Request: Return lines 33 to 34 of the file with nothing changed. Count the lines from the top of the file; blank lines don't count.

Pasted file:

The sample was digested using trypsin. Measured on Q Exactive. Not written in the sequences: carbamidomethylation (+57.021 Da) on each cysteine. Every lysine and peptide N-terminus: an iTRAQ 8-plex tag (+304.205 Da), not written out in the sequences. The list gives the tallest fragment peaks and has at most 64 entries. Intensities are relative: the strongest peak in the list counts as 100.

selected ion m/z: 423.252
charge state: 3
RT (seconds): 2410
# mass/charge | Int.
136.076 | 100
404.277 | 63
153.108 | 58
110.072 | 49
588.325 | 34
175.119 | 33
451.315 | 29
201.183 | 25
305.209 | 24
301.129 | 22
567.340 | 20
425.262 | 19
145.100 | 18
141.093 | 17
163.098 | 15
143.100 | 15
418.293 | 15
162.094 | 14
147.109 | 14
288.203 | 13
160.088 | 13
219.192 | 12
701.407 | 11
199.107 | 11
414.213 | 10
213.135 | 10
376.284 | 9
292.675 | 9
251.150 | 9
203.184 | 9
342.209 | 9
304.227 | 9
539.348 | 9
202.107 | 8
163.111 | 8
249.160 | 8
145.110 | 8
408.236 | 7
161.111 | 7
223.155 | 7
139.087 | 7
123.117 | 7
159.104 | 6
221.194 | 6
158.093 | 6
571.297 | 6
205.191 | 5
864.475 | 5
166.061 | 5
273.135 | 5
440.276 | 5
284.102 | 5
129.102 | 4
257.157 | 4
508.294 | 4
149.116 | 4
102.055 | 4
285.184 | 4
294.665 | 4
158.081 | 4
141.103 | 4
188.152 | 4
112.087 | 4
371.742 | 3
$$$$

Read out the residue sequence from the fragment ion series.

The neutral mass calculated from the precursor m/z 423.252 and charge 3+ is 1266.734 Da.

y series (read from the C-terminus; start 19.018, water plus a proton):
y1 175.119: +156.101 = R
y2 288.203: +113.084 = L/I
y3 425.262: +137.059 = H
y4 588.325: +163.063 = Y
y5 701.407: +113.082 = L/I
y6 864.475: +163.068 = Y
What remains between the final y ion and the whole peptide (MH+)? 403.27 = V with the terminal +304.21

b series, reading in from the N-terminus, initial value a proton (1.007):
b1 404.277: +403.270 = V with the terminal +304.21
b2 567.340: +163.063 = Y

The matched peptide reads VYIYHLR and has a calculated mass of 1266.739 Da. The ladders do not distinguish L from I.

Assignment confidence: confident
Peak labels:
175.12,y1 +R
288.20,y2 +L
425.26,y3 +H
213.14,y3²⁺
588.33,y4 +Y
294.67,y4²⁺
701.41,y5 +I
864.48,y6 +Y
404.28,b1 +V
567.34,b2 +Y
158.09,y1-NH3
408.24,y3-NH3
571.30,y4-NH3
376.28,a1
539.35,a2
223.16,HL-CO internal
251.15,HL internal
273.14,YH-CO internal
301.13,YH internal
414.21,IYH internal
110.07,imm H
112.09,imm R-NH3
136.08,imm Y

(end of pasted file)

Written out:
292.675 | 9
251.150 | 9